Transparency is a key part of the investment criteria of the IFC.

OPIC – Overseas Private Investment Corporation

The Overseas Private Investment operation is an agency of the US government and has been operation since 1971. Its goal is to aid US businesses investing overseas, and through these investments increase economic development in emerging markets. It also helps mitigate the risk involved in directly investing abroad. It helps US businesses invest in over 150 emerging markets, many of which are in Africa, and has supported a total of 164 billion dollars of investment, generating many jobs in developing countries.


PROPARCO is French development finance institution, whose stated goal is to encourage private investment in developing countries. The company invests in manufacturing and financial sectors, while also encouraging infrastructure development. It invests in many African countries, and provides a range of financial services, including loans, investments and financial advice. It has deployed commitments of between $500 m and $ 1 billion.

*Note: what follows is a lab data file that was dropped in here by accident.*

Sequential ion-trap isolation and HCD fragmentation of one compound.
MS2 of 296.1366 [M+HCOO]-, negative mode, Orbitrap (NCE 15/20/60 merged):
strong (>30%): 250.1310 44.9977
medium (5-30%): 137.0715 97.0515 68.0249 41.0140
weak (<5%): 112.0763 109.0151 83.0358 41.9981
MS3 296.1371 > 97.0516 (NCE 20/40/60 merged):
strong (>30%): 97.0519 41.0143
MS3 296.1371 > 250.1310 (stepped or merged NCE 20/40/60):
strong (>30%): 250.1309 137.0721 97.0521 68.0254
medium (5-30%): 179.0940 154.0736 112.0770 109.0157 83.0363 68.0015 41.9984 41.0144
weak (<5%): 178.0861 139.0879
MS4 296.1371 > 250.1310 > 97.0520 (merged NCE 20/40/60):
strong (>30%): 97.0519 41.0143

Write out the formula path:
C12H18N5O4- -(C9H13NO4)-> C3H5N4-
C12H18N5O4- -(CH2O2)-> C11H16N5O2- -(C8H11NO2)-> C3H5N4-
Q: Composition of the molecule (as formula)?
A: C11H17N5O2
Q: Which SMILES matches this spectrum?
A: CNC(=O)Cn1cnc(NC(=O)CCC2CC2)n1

PTA – Eastern and Southern African Trade and Development

The PTA is a regional development financial institution which aims to foster growth economically in the region, while also promoting integration among member states. The shareholders include Burundi, China, Comoros, Djibouti, Egypt, Eritrea, Ethiopia, Kenya, Malawi, Mauritius, Rwanda, Seychelles, Somalia, Sudan, Tanzania, Uganda, Zambia, and Zimbabwe. The Bank’s President has said that the organisation wants to embrace good governance and the role it plays in creating strong, sustainable institutions. The bank currently holds around 2 billion in capital to be invested, while it has already invested around 3 billion dollars in member state economies.

Swedfund –Sweden